|Advocates Fear Chemicals Used on Mexico's Drug Crops Cause Cancer|
An advocacy group says exposure to chemicals used by criminal groups to help grow marijuana and opium poppy plants could be behind a surge in the incidence of cancer among indigenous children in northern Mexico.
|Monarch Butterfly Numbers Drop 27 Percent in Mexico|
The Asian Age
The number of monarch butterflies wintering in Mexico dropped by 27 percent this year, reversing last year's recovery from historically low numbers, according to a study by government and independent experts.
|Other Countries Aim to Fill Aid Shortfall Caused by Reinstated Mexico City Policy|
After President Trump blocked U.S. aid money from supporting any group that provides or "promotes" abortion in other countries, The Netherlands announced it would launch a fundraising initiative to support any affected organizations. Now, several other countries have signaled their participation.
|Gray Whales in Baja Endangered by Global Warming|
Rising water temperatures are threatening gray whales that come to give birth every winter in Mexico's Baja California lagoon.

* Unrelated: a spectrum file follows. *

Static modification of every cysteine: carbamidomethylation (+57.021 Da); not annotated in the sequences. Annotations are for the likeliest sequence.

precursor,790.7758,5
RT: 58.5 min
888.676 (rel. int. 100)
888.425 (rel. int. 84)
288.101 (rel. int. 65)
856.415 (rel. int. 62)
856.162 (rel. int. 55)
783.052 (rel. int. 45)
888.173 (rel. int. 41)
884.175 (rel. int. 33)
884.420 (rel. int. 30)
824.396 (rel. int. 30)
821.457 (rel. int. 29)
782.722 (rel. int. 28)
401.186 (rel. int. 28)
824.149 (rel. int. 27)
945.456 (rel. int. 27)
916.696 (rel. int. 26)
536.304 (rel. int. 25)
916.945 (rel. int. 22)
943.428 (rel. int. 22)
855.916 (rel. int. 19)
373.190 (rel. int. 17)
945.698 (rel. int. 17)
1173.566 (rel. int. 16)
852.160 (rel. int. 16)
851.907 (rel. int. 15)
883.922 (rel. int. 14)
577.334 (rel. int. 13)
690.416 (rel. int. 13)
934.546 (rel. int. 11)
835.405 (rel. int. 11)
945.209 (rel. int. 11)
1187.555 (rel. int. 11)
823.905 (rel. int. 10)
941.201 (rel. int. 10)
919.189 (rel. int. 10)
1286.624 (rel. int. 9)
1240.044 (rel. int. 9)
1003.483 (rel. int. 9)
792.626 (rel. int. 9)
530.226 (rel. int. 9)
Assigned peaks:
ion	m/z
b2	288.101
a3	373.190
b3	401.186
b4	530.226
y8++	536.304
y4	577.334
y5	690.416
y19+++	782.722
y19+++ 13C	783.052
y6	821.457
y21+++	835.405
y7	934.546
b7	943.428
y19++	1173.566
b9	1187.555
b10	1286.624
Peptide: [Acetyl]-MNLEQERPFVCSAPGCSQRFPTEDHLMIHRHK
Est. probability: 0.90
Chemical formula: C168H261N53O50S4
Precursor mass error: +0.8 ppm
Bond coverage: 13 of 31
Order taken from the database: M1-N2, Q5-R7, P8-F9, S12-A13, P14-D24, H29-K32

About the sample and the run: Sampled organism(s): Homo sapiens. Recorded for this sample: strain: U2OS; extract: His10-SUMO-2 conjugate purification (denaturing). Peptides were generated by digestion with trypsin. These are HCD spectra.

|Suicide Is on the Rise Among the Young People of Mexico's Ciudad Juarez|
The city's high levels of violence have had long-term psychological effects on its residents, especially its youth.
|With Just 30 Left, Time Runs Out for Mexico's Vaquita|
Mexico has a choice to make: Put in an all-out effort to permanently ban and remove all gillnets from vaquita habitat in the Gulf of California or be responsible for the extinction of this unique porpoise. If they don’t take real action, the disappearance of vaquitas is on them.
|Starting HIV Treatment Early Reduces HIV-Related Cancer Risk by 74%|
Starting HIV treatment soon after diagnosis may reduce the risk of developing HIV-related cancer by 74%, according to a recent study.
|Car Ban Fails to Curb Air Pollution in Mexico City|
Banning cars in cities with high pollution might not fix the problem. Just look at Mexico City.
|Health Ministry Confirms Mexico's First Case of Zika-Related Birth Defect|
The Associated Press
The ministry said in a statement Friday that the child was premature and died at birth. It was born to a 25-year-old woman from the southern state of Oaxaca in November.
|Doves Returning Home to Tiny 'Mexican Galapagos'|
All Things Considered
In the coming year, scientists are hoping to reintroduce the Socorro dove to Socorro Island, a place where the bird has died out.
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